At present services are often allocated on a first-come, first served basis. Those who do not come do not receive services. There is considerable under-use of effective health interventions and considerable failure to comply with treatments which are provided, for example, drugs not taken as directed. It would clearly be unacceptable to allocate scarce service by giving patients random numbers. But the use of very advanced procedures could be restricted to those who could benefit most from them. Such criteria could be medical or social. Social criteria might be age, occupation, family status or economic status. Only the first deserves some consideration. Should the wish of the patient and the family to withhold life-prolonging treatment from an elderly person in pain with only the prospect of a few more weeks of life be respected? In some countries there is already denial of some treatments to elderly persons on the grounds that they are unlikely to survive the intervention or have diminished capacity to withstand post-operative complications. Are such decisions best left informal? Should treatment be denied when a psychiatric illness or behaviour pattern is likely to interfere significantly with compliance?
There are many potential ways of limiting the services provided. Should governments avoid financing research into the development of new technologies? Should there be stringent assessments of new technologies before they are allowed to be disseminated? Should all Member States have effective means of preventing the dissemination of technologies in response to market forces not only in hospitals but outside?
Should the services which are publicly financed be restricted to «core» services, leaving other services wholly for private payment? There already have been moves in this direction as mentioned earlier. They include the removal of spa treatment from the fee schedule, cutting out cosmetic surgery, not financing dental bridges or spectacles for adults unless they have very bad sight, not reimbursing a range of over-the-counter drugs, and heavy increases in cost-sharing for dentistry or «comfort» drugs and reductions in subsidies to travel costs.
If the restriction to core services is to go deeper, there need to be explicit criteria to define the «core». The question arises of whether consideration should be given to the possibility of excluding some services or only new treatments, high cost treatments or high volume low cost treatments. The implicit criteria behind the actions so far taken are that the costs are low, that the condition cannot be life-threatening, that the medical value is not clearly established or the provision can be readily abused and that, as there is no urgency, patients can be expected to save up to pay the cost e.g. for adult dentistry. These criteria are used unevenly between countries. The criterion of low cost raises the possibility of targeting on those for whom the cost, though low for the average family, could be a burden for those with very low incomes or not so low incomes and large families. The difficulty with this is that, while a distinction can be made for those receiving social assistance, not all those eligible claim and it would be administratively difficult to find those in an income range just above this level.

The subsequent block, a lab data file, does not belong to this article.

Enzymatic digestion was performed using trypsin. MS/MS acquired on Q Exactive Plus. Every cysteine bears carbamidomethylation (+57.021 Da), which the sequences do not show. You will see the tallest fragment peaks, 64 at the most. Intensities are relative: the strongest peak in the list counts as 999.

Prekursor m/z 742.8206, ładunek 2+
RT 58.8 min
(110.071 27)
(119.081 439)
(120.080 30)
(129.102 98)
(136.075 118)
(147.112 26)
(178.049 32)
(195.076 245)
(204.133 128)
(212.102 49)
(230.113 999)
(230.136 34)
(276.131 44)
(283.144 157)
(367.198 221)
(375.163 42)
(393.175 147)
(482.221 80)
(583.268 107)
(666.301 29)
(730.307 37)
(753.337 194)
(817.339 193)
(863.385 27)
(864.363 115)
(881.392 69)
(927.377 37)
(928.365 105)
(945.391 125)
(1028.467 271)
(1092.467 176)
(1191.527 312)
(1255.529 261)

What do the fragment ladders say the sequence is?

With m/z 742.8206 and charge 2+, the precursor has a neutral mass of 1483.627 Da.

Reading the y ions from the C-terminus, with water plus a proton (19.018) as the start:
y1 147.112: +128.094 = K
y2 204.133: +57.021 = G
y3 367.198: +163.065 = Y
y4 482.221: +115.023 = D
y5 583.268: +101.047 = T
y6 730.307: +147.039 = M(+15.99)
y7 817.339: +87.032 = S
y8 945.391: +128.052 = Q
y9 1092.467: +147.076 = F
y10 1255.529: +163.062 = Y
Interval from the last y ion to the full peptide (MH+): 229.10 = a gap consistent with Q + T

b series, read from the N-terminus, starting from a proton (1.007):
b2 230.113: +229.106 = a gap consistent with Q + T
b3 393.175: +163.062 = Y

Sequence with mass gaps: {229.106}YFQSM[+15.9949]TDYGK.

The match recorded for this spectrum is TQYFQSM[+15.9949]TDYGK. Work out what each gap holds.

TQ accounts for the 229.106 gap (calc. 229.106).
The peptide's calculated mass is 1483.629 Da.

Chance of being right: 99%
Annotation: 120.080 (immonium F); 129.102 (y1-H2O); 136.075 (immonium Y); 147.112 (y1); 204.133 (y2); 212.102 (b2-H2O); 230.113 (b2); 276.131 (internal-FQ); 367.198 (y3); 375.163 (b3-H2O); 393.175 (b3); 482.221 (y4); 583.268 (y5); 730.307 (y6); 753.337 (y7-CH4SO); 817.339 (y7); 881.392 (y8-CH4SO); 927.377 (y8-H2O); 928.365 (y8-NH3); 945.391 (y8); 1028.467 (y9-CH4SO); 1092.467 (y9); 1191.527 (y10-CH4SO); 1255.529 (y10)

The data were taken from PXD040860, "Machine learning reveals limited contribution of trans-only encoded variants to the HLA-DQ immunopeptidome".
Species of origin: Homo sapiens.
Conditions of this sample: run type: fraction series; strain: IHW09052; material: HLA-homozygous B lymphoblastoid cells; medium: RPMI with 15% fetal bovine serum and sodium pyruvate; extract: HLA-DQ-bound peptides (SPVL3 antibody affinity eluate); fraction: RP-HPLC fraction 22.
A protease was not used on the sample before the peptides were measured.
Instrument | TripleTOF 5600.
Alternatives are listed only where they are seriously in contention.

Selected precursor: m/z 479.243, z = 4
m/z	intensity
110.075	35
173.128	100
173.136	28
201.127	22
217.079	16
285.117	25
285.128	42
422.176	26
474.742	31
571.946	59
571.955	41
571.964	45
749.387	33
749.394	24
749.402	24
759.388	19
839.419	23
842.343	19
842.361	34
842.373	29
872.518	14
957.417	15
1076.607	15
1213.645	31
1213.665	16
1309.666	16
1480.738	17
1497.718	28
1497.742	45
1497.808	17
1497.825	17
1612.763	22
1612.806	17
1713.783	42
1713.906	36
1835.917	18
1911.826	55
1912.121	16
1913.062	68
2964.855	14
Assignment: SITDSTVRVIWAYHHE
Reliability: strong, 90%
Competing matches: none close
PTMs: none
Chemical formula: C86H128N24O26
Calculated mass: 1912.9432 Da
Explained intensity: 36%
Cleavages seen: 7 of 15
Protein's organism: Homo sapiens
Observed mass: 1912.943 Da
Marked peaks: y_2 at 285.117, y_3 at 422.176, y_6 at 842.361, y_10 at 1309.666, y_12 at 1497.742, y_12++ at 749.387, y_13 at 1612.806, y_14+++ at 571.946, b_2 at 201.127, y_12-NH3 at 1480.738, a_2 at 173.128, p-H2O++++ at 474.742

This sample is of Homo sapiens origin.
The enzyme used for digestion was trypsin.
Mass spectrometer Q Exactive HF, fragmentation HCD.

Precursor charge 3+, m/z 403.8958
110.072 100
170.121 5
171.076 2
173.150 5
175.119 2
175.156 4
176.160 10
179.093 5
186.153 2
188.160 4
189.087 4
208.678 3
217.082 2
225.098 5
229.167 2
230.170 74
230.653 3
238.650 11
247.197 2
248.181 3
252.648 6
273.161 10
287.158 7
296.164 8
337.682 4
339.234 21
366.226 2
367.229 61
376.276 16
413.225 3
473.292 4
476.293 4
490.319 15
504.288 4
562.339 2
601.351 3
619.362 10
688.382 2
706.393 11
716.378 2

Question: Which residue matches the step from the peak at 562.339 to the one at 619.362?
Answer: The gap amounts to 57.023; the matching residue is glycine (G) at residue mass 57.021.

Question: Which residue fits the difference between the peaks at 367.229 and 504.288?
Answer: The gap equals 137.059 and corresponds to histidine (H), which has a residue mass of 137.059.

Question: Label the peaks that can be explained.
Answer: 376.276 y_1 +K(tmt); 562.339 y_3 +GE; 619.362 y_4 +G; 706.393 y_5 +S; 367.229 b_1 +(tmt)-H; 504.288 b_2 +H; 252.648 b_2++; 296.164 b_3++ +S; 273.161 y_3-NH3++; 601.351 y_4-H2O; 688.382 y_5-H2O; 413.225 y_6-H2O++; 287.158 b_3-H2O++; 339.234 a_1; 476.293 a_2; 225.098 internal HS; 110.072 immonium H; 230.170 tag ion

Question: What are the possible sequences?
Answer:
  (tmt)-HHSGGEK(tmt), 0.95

In many countries governments have set up committees to define the core health services for private payment. These committees have recognised that, if transfers to private became substantial, this would raise serious problems of equity. The first example comes from the United States and attempts to apply cost utility analysis - the Oregon Medicaid reform. The others are the basic package of care defined in the US national health insurance plan, reports of committees on priorities in Norway and Sweden, the report of the New Zealand committee set up to define core services, proposals to establish priorities in Spain and Germany and the report of the Dunning committee in the Netherlands. They are going far less than the Oregon Medicaid reform which attempted to place in rank the importance of all health services.